-Optional: FluoroBrite DMEM media (ThermoFisher Scientific product # A1896701) supplemented with 10% FBS and 4 mM GlutaMAX.

DAY 1: Transduce and Plate Cells

This protocol is optimized for rapidly dividing, immortalized cell lines. However, the protocol can be adjusted for transducing non-dividing adherent cells such as neurons, islets, cardiomyocytes, and iPSC-derived lines. We recommend that you take the time to optimize the assay for your particular cell type. See our Suggestions for Adherent Cells following this protocol.

Step 1: Prepare cells (Tube A)

  • Detach cells from flask using standard trypsinization protocol. Resuspend cells in complete culture media or FluoroBrite media and determine cell count. Note: The assay will work in either standard media or FluorBrite media, however as FluoroBrite media is formulated to reduce background fluorescence signals and signal to noise ratios are generally improved using FluoroBrite media. Alternatively, if only a single time point the media can be exchanged for DPBS before analysis.
  • Prepare a dilution of cells at your desired concentration*. 100μL of this cell resuspension will be required for a single well in a 96-well plate, so prepare enough of the dilution to seed the desired number of wells in the plate. Let cells sit in hood and move on to preparation of the viral transduction reaction.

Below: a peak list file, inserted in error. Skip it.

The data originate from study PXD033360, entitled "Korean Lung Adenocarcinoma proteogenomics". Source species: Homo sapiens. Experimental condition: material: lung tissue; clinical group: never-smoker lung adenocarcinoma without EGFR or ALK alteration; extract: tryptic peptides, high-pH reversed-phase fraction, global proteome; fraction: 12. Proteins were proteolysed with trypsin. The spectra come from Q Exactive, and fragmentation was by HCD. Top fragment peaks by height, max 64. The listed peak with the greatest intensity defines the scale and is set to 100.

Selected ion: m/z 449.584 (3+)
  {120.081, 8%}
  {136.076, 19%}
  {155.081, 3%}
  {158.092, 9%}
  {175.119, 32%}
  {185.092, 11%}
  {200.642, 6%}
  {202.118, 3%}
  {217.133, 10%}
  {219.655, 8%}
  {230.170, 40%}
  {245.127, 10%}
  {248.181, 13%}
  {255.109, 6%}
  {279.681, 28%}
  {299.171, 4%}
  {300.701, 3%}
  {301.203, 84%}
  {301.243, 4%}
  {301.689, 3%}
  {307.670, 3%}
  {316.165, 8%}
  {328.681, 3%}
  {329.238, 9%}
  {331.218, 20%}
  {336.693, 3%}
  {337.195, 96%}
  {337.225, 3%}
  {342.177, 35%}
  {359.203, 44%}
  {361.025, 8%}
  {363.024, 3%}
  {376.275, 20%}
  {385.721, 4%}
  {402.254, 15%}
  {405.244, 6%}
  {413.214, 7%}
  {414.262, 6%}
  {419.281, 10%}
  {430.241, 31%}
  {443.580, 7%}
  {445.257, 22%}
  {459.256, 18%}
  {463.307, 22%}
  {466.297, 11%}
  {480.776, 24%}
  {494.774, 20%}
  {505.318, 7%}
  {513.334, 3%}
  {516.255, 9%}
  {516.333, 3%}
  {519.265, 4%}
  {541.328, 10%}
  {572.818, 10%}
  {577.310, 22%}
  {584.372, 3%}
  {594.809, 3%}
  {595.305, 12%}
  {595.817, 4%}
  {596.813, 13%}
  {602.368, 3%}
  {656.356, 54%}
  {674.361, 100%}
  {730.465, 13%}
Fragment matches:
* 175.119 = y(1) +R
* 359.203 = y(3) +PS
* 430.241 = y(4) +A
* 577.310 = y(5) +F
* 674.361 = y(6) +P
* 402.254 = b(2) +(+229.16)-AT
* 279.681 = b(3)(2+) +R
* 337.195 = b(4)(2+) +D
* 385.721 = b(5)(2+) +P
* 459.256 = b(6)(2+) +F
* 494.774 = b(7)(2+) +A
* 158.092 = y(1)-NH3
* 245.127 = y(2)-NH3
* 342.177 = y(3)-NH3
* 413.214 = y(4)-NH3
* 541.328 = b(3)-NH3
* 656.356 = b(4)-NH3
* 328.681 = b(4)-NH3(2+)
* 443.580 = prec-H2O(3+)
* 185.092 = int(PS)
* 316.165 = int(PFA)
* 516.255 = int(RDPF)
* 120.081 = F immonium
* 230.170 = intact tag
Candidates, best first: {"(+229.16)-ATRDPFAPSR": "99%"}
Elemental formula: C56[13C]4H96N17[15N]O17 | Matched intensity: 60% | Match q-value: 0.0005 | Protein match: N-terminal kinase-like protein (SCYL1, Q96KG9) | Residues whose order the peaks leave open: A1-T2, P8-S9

*480,000 cells/mL works well for HEK293 cells.

For 96wells (1 plate)

100 μL cell suspension (480,000 cells/mL) per well.
100 μL cells x 110 (96 wells + 10% scale) = 11000 μL cell suspension

When preparing the master mix, scale up by 10-15% to avoid coming up short. To seed a 96-well plate, multiply amounts in Step 1 and Step 2 by 110-120.

Step 2: Prepare Viral Transduction Reaction (Tube B)

  • Prepare a 500 mM stock solution of sodium butyrate in sterile water (in your kit).
  • For each transduction reaction (i.e. one well in a 96-well plate), prepare the transduction solution by mixing 25 μL of the Sensor BacMam stock with 0.6 μL of the 500 mM stock solution of sodium butyrate*, and 24.4 μL of the complete culture media for your cells, for a total volume of 50 μL. Mix gently.